"We designed the page to feel light and airy to minimize distractions and picked readable but elegant fonts."

The best case scenario with option 1 is a confused client. No one likes to feel like the student in the room. It can quickly thin their patience and erode their trust in you if you talk down to them.

Trust is your most important asset in a relationship. Don't trade it away to make yourself feel better or hide your nerves.

Make it entertaining.

No one wants to watch a boring presentation.

Monotone delivery, lack of visuals, or lots of nerves can suck the life out of your presentation. You'll have to gauge the humor level and type of your clients (mortgage bankers may require a different approach than a young tech startup founder), but allow your personality to show through.

Ever heard of power posing before speaking in front of others?

In a nutshell, it's purposely posing in a 'powerful' stance before at least 2 minutes before some sort of activity. It sounds like pseudoscience and feels a little weird but it WORKS for loosening up your body language. (Protip: don't do this in front of the client. Go do it in a private place beforehand.) When your posture is engaging you've got all sorts of sociological power juice working for you.

Another thing that helps me is to be crazy excited to speak to your audience. Not fake-excited; people can see right through that. Find what makes you excited about the project and latch onto it. Let it carry your energy through the presentation. Genuine excitement is contagious and will help cover nerves or small mistakes.

Don't run from conflict.

Inevitably people will disagree with you. Sometimes directly, sometimes indirectly, sometimes strongly, sometimes only just a little This can be a A Good Thing™.

How you deal with conflict is one of the most lasting impressions you can make in a social interaction. Did you deflect it entirely, failing to acknowledge the client's statements? Did you cave like almost immediately, labeling yourself a pushover? Did you get pissy and defensive or become belligerent?

Think back to the last argument you had (with family, a significant other, whoever). What did you do? Now think back to what they did; how did it make you feel? We're not going to go too deep into soul searching here (yet), but identifying your tendencies for dealing with conflict is important to know before you enter a conflict because it will help you course correct on the fly.

Good conflict resolution skills are like a super power, and very few people I've met are naturally good at it. If you can even get just a little better at this, it will help you tremendously, in all aspects. (I am no expert, but I have seen people who can do this well, it's amazing.)

Here's a short framework I use for dealing with conflict (large or small) in client relations:

  1. Never assume they're “out to get you”. Move past your initial knee jerk reaction. (See Hanlon's Razor)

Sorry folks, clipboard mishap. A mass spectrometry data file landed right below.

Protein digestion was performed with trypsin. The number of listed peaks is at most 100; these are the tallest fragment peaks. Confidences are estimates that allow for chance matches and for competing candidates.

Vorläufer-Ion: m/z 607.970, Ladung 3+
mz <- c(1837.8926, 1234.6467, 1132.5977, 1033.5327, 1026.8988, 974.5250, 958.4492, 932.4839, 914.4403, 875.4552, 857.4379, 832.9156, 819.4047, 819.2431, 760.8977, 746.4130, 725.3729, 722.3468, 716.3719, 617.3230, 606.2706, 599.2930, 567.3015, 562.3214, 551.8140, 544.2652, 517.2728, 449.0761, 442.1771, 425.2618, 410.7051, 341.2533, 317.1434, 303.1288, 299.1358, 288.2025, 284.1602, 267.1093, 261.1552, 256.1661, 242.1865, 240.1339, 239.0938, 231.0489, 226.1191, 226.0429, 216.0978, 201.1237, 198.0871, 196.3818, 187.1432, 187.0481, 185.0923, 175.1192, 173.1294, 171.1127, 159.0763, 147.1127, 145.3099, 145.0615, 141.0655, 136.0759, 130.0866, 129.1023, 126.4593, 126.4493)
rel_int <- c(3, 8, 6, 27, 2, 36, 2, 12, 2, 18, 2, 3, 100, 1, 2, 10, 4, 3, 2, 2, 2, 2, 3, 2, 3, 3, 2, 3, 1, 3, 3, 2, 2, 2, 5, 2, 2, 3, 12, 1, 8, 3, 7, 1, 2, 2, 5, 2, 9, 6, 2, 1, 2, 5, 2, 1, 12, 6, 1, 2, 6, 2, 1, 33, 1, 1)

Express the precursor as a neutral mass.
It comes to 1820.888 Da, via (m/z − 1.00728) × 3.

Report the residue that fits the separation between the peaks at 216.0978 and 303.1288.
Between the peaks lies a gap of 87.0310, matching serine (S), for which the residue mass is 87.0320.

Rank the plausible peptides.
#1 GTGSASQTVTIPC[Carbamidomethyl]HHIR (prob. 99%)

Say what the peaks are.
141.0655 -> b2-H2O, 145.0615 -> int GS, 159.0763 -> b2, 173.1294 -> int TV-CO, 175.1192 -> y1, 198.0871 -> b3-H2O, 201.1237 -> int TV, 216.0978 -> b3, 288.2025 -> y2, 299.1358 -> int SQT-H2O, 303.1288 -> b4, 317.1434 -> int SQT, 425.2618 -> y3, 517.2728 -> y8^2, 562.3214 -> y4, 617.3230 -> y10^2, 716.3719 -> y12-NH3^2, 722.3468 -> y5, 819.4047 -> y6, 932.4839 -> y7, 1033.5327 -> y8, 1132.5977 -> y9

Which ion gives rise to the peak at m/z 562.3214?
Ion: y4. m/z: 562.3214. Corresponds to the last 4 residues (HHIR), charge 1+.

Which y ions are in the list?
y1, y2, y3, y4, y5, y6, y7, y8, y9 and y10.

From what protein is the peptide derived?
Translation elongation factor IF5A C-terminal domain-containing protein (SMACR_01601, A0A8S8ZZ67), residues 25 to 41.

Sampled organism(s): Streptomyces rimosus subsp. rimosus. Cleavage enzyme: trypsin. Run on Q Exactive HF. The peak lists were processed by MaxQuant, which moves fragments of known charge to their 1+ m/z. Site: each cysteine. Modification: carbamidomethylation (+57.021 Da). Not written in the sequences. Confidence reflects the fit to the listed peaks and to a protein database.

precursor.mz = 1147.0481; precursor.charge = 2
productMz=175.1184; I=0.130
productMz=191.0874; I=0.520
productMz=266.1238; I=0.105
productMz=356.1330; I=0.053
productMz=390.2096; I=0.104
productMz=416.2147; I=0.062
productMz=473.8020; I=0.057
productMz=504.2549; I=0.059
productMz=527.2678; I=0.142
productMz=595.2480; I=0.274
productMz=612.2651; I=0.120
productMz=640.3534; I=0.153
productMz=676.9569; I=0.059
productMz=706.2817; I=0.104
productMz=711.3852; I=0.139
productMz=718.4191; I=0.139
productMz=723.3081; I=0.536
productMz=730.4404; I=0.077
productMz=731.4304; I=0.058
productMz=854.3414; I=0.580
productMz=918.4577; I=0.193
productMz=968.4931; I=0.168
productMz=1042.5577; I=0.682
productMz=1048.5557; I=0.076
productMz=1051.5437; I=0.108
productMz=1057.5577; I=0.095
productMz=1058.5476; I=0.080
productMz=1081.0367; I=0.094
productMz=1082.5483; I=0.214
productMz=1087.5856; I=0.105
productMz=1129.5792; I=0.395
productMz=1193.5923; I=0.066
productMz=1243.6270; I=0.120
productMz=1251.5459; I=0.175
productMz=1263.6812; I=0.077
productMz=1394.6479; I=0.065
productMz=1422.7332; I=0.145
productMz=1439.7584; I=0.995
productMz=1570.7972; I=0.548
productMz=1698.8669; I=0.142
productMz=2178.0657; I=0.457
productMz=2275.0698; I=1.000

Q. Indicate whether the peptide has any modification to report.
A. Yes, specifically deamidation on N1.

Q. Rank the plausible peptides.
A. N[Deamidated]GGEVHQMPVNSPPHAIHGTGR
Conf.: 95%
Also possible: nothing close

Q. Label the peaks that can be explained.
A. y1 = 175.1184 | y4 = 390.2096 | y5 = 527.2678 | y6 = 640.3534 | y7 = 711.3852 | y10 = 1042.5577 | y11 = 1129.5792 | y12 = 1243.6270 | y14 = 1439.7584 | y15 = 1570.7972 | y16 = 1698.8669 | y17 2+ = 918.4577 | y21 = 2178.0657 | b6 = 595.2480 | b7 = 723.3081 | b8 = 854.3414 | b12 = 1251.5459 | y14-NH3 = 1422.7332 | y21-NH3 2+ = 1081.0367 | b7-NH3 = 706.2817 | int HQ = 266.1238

2. Acknowledge that you heard them.
    • This can help diffuse an initially strong reaction and start to move from statements to dialogue.
  3. Search for the meat of their statements, what are they really getting at.
  4. Reiterate what you really want and what you really don't want. Stay focused on those.
    • "What I really want is for this checkout page to be really efficient, easy to use, and effective for your business. I'd hate for the user to get bogged down with too many options."
  5. Is there a way to satisfy both options?
    • Invite the other party to participate in finding a solution.
    • If someone is in attack/defense mode, critical thinking can pivot their behavior. Suddenly you're collaborators instead of opponents.

Each conflict is different and this script may not always work. The main point is to stay calm, remind them that you're here to help and you want the project to succeed (help ME help YOU), and that you're willing to put in the work to see it happen. A well-handled conflict (where both parties walk away satisfied) will earn you nothing but mad props.

(I strongly recommend the book Crucial Conversations for some of the more advanced conflict-management techniques. Buy it, borrow it, find it in the library — you won't regret it.)

A short checklist:

To summarize, here's my checklist before a major presentation:

DO:

  1. Grab attention quickly (make something weird or funny happen early).
  2. SHOW don't TELL (when possible).
  3. Tell stories if possible (the more embarrassing the better).
  4. Show how you achieve the client's goals.
  5. Keep the client in their expertise comfort zone (their business).
  6. Be crazy excited to speak to the room.
  7. Do your homework; be prepared.

DO NOT:

  1. Present things that are unreadable (“Can you see this in the back?”)
  2. Pre-apologize (“We whipped this together. Didn't sleep well last night.”)
  3. Fill the silences, especially when waiting for a response.
  4. Explain what they can see in front of them (Captain Obvious, "This is a form, this is a button”).
  5. Read a script (Boooooring!).
  6. Ask if they like it.
  7. Try to make them happy (That's a bad measure — do not avoid conflict).
  8. Take notes (someone not presenting should do it if possible).
  9. Get defensive.
  10. Get too deep into design minutiae (specific colors, typefaces).

BASIC STRUCTURE:

  1. Thank them for their time.
  2. Tell them why they're here.
  3. Tell them what stage you're in, with a brief reminder of the last stage.
  4. Tell them what type of feedback you need.
  5. Walk through the design.
    • How does each step further the goals of the project?
  6. Invite questions and discussion.

Do you have your own tactics for presentations? Have questions about any of my points? Hit me up on Twitter, I'd love to chat about it.